Motto: Tolle lege.
Most of the railway track design standards around the world are presenting the particular issue of the reverse transition.
All these standards are insisting on keeping a constant rate of change of curvature – a constant A. By doing this in fact the design will include a single continuous transition between the two opposite circular arcs. I’m sure you remember, dear reader, the two reverse infinite loops of the clothoid presented previously here.
The curvature diagram of this alignment will be something like this:
Nothing spectacular till now. This is common sense alignment design engineering. That is why most of these standards, when presenting the reverse transition, don’t insist too much on this curvature rule but on something else, of similar importance but more subtle … an “orphan” rule of cant design.
Let’s see some snapshots from a few standards, perhaps you will notice too this orphan cant (superelevation) design rule:
1. Railway Track Design Standards, Norms and Design Handbooks
“Reverse transition should have a constant rate of change of curvature … Levels should be set out as shown in the diagram …”
… let’s see some other standards first …
Linke schiene – left rail
rechte schiene – right rail
Uberhohungsrampe – cant ramp (transition)
2. Light rail and tramway track design standards
Have you noticed the mystical triangle and the lift of the reverse point shown in all these standards?
3. Technical books
And this is not all. Lifting the reverse point of the transition is not only a railway (or tram) track design rule. You will find the same principle also in the road design standards.
4. Road design standards
When a reverse curve is used on a road project, and the radii are requiring superelevation, the runoff of the superelevation is designed to lift the reverse point:
It is written in the books and standards … but can any of the design software we use do this?
5. Design software documentation.
Both Bentley Track alignment design software, Railtrack and MX, are able to automatically design the cant over the reverse in the way prescribed in the standards:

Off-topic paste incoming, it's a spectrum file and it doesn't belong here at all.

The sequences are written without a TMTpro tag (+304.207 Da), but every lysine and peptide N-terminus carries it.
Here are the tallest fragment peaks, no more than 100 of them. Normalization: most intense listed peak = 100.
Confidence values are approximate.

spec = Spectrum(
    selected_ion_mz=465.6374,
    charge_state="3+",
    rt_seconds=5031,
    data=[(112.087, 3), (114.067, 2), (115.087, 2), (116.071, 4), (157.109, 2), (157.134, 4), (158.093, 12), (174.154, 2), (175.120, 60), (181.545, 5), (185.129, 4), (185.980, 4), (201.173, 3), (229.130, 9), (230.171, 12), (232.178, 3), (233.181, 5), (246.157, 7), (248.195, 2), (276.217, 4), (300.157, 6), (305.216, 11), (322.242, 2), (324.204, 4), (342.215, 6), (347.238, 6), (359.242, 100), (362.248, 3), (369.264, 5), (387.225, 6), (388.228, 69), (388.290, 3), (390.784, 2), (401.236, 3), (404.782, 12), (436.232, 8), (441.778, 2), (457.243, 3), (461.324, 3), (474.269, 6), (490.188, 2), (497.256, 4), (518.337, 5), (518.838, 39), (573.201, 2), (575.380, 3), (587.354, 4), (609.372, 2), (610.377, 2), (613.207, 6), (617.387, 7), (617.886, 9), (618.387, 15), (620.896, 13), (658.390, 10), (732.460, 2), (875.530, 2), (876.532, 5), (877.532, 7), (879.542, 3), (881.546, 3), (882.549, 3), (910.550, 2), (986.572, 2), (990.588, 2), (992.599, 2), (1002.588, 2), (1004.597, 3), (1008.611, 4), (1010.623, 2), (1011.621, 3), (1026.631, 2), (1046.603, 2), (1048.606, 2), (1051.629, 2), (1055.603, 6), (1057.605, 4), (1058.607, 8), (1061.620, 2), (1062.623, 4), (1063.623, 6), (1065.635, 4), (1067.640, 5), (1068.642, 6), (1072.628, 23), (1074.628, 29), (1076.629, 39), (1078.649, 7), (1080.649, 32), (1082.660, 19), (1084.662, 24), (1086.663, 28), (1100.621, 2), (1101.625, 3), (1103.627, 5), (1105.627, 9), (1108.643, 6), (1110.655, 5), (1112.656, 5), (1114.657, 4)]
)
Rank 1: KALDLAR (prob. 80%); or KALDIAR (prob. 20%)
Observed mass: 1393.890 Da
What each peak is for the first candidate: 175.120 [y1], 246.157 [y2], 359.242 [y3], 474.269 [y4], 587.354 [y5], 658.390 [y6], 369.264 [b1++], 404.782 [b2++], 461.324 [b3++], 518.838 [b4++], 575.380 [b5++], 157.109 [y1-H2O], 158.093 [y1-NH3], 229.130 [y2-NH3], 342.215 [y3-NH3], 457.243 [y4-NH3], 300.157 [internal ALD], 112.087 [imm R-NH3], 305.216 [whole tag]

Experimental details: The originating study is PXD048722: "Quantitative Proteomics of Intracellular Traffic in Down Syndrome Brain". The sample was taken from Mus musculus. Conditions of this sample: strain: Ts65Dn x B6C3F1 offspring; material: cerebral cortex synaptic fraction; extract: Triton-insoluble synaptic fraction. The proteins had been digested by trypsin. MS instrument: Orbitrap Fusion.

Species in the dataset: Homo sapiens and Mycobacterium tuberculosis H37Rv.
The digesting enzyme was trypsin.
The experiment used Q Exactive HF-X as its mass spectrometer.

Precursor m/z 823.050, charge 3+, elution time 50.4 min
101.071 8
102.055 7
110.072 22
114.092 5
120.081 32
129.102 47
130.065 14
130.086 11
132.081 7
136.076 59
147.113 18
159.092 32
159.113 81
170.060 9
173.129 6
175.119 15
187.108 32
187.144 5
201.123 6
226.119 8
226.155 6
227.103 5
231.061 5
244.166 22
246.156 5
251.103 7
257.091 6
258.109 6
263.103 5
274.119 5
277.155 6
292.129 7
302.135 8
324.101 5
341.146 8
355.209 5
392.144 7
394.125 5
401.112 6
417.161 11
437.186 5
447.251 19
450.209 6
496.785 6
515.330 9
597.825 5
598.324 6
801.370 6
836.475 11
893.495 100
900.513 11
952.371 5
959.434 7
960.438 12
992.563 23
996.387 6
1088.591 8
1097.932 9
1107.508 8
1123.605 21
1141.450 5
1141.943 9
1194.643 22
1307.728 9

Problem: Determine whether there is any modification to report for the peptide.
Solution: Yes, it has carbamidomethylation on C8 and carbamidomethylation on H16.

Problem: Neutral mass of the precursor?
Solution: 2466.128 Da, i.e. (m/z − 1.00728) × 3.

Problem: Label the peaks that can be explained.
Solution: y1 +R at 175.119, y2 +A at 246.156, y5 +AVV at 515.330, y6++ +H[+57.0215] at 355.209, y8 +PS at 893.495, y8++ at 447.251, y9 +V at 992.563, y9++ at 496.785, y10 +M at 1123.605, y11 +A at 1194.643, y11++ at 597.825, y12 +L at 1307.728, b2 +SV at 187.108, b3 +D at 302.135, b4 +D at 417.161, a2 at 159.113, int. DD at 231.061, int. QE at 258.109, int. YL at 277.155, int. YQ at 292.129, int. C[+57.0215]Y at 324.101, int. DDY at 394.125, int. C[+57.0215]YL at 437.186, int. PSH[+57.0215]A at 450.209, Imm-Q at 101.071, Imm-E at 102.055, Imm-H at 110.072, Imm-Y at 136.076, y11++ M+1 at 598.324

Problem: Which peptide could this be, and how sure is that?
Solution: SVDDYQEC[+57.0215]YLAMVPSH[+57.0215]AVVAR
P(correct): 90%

Installing the cant in this way is keeping the track centerline on an almost constant level throughout the reverse transition in opposition with what is seen as the normal way of applying the cant – as two separate transitions, without the lift.
The difference between the two ways of applying the cant over the reverse transition can be seen in the animation below:
Which one seems better for you?
Why did I called this “the orphan rule”?
You tell me, dear reader … why?
How significant is this?
The exact significance will be explored in a future post here and in more detail, probably, in a future article published in the Journal of the Permanent Way Institution.
Here is just a short list of the standards and books presenting this orphan rule:
- B50 (2004). Oberbau – Technische Grundsatze Linienfuhrung von Gleisen. OBB (Technical principles. Track alignment. Austrian track national standard)
- Bentley Railtrack Help (2015). Civil Help SELECT Series 4. Help file for Bentley Railtrack V08.11.09.84x Maintenance Release.
- Bentley MXRoad Suite Help (2012). MXROAD Suite Online Documentation. Help file for Bentley MXRAIL 08.09.04.XX Release.
- Esveld, C. (2001). Modern Railway Track. MRT Productions.
- Departement de l’Environnement, des Transports et de l’Agriculture .Transports Publics Genevois (tpg)
- IRPWM (2004) Indian Railways. Permanent Way Manual. Ministry of Railways. India.
- Instructia 314 (1985). Instructia de norme si tolerante pentru constructia si intretinerea caii. Linie cu ecartament normal. INCERTANS. Romania. (Instruction of norms and tolerances for track construction and maintenance. Normal gauge lines – Romanian national track standard).
- M 22-01.12 (2015). Design Manual. Washington State Deportment of Transportation (WSDOT). page 1250-11.
- Morgan, J.C. (2009). British Railway Track. Volume 1. Track Design. Part 2 Switches and Crossings. Permanent Way Institution.
- NR/L3/TRK/2049/mod02 (2016). Track Design Handbook. Issue 13. Module 2 – Mathematics. Network Rail. United Kingdom.
- RIL 800.0110 (1999) Richtlinie – Netzinfrastruktur Technik entwerfen – Linienführun. Deutsche Bahn. (Directive – Infrastructure Network Technical design – Lines. German track alignment design standard)
- SANRAL (***). Geometric Design Guidelines. South African National Roads Agency Limited (SANRAL). page 4-16.
- TCRP Report 155 (2012). Track Design Handbook for Light Rail Transit. Second edition. Transportation Research Board. Washington -page 3-35.
- TPG (2016) Directives technicques pour tramways. Chapitre4. Geometrie de la Voie.
- НКЖИ (2010). Инструкция за устройство и поддържане на горното строене на железния път и железопътните стрелки. Sofia, Bulgaria (Instruction for track construction and maintenance of track superstructure, plain line and switches and crossings. –Bulgarian national track standard) – page 84.